To this day, I have no idea if the homestay our new friend found us was registered or not or even how he found a family to take us in. However, after sneaking out into the street while the rest of us were “enjoying” our morning coffee he came back and proudly announced that he had found us a homestay for US$10 a person. Despite not being fully comfortable with this arrangement, I agreed, knowing that at least if we did this now, there we’d have a good and decent sized group all travelling together. It was certainly cheap enough as well.
I definitely wouldn’t personally recommend finding a homestay this way. Finding recommendations for a good homestay online would have been much safer, but I feel really lucky that it all worked out as well as it did.
After breakfast, the five of us piled out onto the streets and introducing ourselves to our two guides for the day, both Black Hmong women – one of whom we would stay with and the other helping her guide us down to the village – we gathered some supplies we would need for the trek including bottles of water, batteries for Rich’s camera, and some potato chips in case we weren’t too fond of the food we received.
From here we walked down the main road and out into the hills of Sapa, switching out the paved roads for the dirt paths through and around the many rice paddy terraces. As expected, the views were spectacular, and I in particular was so pleased to encounter water buffalos and plenty of piglets at nearly every turn. We trekked for about two hours down through the hills before hitting a local restaurant where we could have lunch (self-paid) and then off through the small paved roads connecting villages, stopping only to collect the necessary food stuffs for our dinner and breakfast from a produce stand while a very pregnant pig tried to steal bits of bamboo.
After another hour, passing through a few more villages, we reached our guide’s home. There were two buildings – one seemingly for the woman’s children and in-laws, and one where our guide and her husband lived. We were to stay in this second house with our guide. There were two beds available to us. Rich and I, being a couple, were allotted one of the beds tucked away behind a dividing wall and next to a smoking fire. The three gents were to share the other bed that was positioned in a loft above the bed that our guide and her husband shared.
There was a communal sitting area in the center of the house and, as we had anticipated, there was minimal natural light, just what came through the cracks in the outer walls. The floor was bumpy and it was hard to find a flat area to sit down or a spot that felt clean enough to place our bags. The toilet was a squatter further down the road and across a slow flowing stream.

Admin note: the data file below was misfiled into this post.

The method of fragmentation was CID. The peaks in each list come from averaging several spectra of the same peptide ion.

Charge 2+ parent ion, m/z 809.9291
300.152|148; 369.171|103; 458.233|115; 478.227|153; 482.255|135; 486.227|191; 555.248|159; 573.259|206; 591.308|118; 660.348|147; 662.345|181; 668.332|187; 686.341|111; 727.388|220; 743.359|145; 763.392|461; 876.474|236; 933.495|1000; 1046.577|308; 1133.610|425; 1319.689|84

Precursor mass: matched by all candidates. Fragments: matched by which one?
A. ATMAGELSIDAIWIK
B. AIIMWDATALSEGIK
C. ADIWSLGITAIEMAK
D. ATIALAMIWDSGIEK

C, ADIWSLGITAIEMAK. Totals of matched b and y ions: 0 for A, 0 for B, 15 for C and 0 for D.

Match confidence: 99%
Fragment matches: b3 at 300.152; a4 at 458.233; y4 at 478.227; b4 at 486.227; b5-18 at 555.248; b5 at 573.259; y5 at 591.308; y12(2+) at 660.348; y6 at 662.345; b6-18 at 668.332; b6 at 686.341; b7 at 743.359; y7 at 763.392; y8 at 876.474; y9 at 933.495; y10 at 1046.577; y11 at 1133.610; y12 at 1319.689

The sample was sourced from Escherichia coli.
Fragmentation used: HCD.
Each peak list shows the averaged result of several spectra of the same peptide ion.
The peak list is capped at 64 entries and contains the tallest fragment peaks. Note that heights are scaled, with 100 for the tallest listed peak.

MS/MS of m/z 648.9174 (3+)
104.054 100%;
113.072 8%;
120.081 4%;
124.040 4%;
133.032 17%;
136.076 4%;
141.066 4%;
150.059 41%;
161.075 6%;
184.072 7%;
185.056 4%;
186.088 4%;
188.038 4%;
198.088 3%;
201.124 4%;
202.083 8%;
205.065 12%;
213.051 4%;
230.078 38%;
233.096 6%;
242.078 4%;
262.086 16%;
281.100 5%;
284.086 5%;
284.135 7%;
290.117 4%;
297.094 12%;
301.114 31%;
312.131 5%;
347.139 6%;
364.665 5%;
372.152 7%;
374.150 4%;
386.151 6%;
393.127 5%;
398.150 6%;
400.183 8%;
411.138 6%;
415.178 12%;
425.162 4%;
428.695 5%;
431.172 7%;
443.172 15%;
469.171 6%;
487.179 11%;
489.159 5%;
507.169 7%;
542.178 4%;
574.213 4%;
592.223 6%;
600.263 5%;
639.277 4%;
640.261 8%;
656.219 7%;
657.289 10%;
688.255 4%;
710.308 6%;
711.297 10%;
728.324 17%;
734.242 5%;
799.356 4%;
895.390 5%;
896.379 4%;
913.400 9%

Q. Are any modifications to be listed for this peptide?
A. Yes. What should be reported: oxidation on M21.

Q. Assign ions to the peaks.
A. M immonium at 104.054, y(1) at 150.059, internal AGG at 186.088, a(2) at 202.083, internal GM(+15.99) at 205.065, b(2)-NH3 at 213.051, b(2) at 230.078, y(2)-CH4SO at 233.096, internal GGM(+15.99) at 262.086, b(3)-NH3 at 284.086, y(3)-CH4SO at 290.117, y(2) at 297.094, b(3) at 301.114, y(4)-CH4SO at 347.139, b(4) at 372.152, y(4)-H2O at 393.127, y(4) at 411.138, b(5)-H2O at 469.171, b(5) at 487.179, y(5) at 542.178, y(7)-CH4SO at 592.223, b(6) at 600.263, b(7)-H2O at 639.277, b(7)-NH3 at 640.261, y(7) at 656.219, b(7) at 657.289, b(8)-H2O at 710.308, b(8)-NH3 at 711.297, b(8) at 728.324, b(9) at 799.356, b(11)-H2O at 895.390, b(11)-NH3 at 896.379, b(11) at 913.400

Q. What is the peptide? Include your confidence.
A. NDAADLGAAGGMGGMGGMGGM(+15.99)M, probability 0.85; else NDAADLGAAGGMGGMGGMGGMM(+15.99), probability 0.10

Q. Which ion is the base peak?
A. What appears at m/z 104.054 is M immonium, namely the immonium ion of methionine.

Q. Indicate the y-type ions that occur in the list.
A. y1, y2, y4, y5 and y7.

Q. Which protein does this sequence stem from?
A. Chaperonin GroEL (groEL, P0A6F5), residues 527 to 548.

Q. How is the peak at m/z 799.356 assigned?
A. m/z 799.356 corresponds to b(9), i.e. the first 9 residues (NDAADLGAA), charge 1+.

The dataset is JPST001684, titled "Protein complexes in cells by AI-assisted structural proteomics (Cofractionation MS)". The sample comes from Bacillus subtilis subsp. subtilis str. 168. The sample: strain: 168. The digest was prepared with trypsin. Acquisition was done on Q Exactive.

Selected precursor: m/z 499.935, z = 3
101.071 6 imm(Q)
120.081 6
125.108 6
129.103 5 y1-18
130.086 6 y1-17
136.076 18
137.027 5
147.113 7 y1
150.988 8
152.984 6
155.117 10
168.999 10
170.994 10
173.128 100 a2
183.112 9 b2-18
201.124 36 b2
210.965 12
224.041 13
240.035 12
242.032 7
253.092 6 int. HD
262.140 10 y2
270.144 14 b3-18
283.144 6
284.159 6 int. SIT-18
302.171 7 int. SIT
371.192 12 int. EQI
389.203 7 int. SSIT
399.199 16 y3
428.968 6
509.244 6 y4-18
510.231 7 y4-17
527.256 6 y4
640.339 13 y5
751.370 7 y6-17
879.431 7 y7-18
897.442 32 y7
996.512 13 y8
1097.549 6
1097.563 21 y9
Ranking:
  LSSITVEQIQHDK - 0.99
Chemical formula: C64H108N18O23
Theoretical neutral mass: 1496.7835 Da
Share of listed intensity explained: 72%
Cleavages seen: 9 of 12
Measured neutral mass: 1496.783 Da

While our host prepared dinner, we quickly became acquainted with her family, including her pipe-loving husband, very intoxicated brother-in-law and his wife who seemed to be quite upset to be married to such an overzealous drunk.
Dinner consisted of rice, noodles, vegetables, and fried pork fat. Most everything felt a bit dirty, but I have no doubt that our host was trying her best to make us feel comfortable. It just didn’t help that her brother-in-law, who we began referring to as the crazy uncle, kept trying to put food in our bowls with his used chopsticks. The group of us, feeling wary, kept the family dogs well fed as we kept dropping food touched by crazy uncle on the ground. Occasionally, crazy uncle’s wife would come into the house screaming and try to drag him from the building.
Had it not been for the kindness of our host, I might have tried to make a run for it. This woman, who had taught herself English, was almost entirely responsible for her family’s livelihood – making money either through selling goods on the street, or by hosting foreigners like ourselves. She seemed quite happy doing this, because it meant that they had power in their home and that they could afford to buy her children shoes and clothing, and have them go to school without enduring financial strain. Between herself and her husband, outside of tourism, they had some bamboo plants and just enough of a rice field to support the family. There was nothing leftover that they could sell.
Once crazy uncle had been chased out of the house by his furious wife, over some cups of homemade rice wine we were able to spend the rest of the evening listening to our guide’s stories about growing up and living in the village.
Rich’s and my bed was surprisingly comfortable and the combined power of the mosquito net and the smoky fire meant that we weren’t at all troubled by bugs. The only thing that stirred us was the sound of one of the guys snoring on the other side of the house.
To no one’s delight, in the morning we were awoken by a pair of dueling roosters, each apparently trying to outdo the other in regards to being as loud as possible. A fire was roaring inside the room, smoke signaling the cooking of our breakfast wafting in over the bed.
Breakfast consisted primarily of noodles wrapped up and disguised as spring rolls. It had been oversalted and was not particularly tasty, but given that we had a three hour uphill climb back to Sapa town we relented and ate our fill.
Meeting up with the daughters of our guide’s friend, we made our way out of the village. Today, instead of walking back through the valley, we headed straight for the main road and climbed the concrete path back – a bit of a relief. Along the walk we passed by several registered homestays, made notable by the signage outside their front gates and felt a quiver of envy – some of them looked really quite nice.
By the time we got back it was 1PM and after saying farewell to our host, and later our new friends, we found the nearest hotel that promised a hot water shower and from where Rich, our friend, and I would spend the next day and a half wandering through the overcrowded town. The homestay was certainly a hell of an experience, and we learned a lot. I’m so glad that we did it and had a really great group to do it with, but I’m not certain that I’d do it again.